University of Connecticut medical, dental, nursing and pharmacy students joined forces with Quinnipiac University physician assistant students and community clinicians for a week themed “Voices for Primary Care.” This team-driven effort to give back to communities across Connecticut mirrors the teamwork that students pursuing primary care will participate in throughout their careers.
The week’s events kicked off with a banquet at the Artists’ Collective on Monday. On Wednesday, 11 community health fairs across the state aimed to educate and give back to the public. “Lunch and Learn” sessions continue all week at the three involved campus’ locations in Farmington, Storrs and Hamden.
This year’s student leaders for the Primary Care Week community health fairs are second-year medical student Hien Le and third-year pharmacy student Kaitlyn Herman, both of whom participated in the health fairs last year and are Urban Service Track Scholars.
Le says that events such as the community health fairs are an opportunity for students from different aspects of health care to work together. “It’s an opportunity to gain exposure as an interdisciplinary team, which is how we will deliver care to our patients.”
“The patient’s care isn’t just one person’s responsibility,” says Herman. “It’s a team of different specialties that come together for the teamwork needed for that patient.”
Dr. Bruce E. Gould, associate dean for primary care at the UConn School of Medicine and director of the Connecticut Area Health Education Center, is the faculty advisor involved with the community health fairs.
“We, as primary care providers, need to go beyond the doors of the clinic. We need to look at why our patients don’t or can’t do what we want them to do. Just having an insurance card does not mean you will have access to the health care you need,” says Gould.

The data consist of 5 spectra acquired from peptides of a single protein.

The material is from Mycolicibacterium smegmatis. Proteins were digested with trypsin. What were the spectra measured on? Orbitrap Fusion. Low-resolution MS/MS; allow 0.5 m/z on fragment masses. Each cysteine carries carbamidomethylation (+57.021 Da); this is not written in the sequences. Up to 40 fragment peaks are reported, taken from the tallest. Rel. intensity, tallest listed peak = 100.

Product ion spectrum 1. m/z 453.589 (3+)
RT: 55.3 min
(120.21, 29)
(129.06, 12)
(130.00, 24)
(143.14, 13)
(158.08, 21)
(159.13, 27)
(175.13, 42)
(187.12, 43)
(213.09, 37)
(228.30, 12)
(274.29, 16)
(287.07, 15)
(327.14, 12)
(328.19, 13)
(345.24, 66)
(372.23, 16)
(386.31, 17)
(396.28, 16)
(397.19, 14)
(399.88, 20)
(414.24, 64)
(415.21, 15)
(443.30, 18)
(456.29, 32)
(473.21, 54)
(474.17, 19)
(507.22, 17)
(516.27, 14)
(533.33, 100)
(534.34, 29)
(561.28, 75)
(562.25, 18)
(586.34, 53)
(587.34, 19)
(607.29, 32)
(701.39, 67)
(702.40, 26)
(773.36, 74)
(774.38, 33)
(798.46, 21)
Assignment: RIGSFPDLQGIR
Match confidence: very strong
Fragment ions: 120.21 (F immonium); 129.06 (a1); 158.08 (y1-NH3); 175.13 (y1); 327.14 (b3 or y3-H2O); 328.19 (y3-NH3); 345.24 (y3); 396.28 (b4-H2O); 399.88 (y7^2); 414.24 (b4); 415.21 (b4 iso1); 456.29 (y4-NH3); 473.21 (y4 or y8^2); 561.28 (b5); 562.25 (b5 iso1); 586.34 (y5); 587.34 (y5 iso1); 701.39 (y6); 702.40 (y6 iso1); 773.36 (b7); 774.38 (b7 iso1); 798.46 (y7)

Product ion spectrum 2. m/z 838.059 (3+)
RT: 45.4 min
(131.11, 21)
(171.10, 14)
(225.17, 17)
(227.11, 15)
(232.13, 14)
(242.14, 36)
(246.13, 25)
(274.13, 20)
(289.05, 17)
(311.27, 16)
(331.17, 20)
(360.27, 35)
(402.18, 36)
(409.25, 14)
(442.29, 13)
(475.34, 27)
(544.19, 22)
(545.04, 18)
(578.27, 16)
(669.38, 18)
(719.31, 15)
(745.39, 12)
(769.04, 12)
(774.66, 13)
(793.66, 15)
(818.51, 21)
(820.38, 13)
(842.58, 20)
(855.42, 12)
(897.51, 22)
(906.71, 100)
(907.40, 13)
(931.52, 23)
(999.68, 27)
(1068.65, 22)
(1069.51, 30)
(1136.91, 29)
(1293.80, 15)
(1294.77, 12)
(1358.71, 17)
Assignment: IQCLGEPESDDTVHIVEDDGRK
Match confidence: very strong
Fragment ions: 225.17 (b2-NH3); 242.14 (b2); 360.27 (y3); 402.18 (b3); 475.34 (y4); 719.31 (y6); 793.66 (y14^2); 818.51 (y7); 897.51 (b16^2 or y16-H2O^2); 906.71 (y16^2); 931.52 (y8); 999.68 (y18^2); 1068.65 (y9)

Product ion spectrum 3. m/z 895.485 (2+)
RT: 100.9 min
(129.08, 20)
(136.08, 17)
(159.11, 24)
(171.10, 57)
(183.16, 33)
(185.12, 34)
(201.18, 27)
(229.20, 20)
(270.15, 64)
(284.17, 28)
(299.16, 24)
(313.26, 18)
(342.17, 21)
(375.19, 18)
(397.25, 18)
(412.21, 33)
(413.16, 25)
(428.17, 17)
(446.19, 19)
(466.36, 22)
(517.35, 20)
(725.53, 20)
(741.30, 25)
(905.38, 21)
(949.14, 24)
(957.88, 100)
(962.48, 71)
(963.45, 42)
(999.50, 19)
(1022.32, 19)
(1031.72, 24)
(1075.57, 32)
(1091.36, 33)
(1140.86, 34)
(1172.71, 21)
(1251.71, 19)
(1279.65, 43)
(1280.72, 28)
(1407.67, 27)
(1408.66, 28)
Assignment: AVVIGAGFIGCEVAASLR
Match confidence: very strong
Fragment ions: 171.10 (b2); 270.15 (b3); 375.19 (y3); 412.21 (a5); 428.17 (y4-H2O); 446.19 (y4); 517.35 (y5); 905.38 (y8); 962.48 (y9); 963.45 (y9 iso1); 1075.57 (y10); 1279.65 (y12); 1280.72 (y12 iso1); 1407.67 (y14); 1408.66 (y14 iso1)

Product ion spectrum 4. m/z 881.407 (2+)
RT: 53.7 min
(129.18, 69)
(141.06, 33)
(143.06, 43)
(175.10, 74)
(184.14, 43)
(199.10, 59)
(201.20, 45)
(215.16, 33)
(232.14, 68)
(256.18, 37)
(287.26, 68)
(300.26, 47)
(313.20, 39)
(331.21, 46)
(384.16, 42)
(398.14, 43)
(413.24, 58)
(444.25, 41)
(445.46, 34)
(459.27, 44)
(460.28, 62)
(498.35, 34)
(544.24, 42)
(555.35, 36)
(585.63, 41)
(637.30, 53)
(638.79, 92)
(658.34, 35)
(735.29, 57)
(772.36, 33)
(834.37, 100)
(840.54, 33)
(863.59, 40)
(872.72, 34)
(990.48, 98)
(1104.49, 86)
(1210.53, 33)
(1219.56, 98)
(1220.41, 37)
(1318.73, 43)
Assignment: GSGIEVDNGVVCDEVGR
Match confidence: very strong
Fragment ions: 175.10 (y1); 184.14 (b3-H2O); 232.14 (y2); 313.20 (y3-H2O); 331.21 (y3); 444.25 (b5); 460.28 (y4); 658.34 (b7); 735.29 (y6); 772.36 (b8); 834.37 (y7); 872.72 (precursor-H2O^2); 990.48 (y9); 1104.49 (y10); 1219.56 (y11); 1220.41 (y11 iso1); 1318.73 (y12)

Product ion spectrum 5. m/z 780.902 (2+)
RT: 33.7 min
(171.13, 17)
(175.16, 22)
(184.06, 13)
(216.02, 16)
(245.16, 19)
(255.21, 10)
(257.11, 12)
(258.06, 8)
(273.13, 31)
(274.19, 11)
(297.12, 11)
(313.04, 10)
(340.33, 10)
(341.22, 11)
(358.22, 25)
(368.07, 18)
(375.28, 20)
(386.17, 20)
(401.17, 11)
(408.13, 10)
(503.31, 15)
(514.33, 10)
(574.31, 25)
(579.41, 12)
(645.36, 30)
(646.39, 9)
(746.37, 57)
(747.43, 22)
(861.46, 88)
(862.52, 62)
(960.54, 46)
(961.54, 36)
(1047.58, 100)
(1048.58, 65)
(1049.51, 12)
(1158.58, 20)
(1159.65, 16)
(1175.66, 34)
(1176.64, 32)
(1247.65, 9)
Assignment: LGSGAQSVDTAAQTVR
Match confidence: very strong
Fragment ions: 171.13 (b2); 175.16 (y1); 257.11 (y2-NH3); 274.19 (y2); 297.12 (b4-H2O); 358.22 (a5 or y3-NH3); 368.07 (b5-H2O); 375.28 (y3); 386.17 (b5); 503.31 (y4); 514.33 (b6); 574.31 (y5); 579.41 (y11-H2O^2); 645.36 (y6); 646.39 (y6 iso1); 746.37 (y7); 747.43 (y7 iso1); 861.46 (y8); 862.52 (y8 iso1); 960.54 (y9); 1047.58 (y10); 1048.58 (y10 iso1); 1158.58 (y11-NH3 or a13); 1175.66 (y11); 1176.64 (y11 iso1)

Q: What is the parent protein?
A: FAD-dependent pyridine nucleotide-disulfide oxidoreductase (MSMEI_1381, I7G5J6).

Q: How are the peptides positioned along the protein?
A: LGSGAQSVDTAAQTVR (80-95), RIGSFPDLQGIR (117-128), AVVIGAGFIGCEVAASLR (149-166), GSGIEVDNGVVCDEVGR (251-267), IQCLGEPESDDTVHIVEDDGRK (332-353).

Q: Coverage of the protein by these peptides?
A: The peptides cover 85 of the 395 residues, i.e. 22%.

“In primary care, there is a continuous relationship with your patient,” says Le, who is considering specializing in internal medicine. “You have the opportunity to look at what a patient’s day to day life consists of.”
“My first question to a patient is open ended: How can I help you today? I’m a doctor, but I am also a teacher. I teach patients every day because if they don’t understand, how will they be able to own their illness? It’s a little bit of an art form to tailor your message in a way that your patient will be able to understand,” says Gould.
Each of the health fairs benefited members of the community with a variety of health concerns, similar to a primary care office. Participants had the opportunity to have their blood glucose levels and their blood pressure screened. They were provided with health education materials for heart health, diabetes prevention, nutrition, oral care and medication interaction.
“The patients that we saw were very excited. They were enthusiastic and asked questions that they may not usually have the chance to ask,” says Herman.
“That’s the best part of health fairs,” adds Le. “They come here voluntarily, so they really want to be here.”
“We all see unmet needs around us. Our goal is to train future practitioners who will see those needs and instead of thinking ‘that’s not my job,’ make it their job. Getting students involved with giving back to the community early in their careers teaches them not only the importance, but how to actually organize and pull the pieces together,” says Gould. “I’m a believer that if everyone did a little to help the community, it would be a better world.”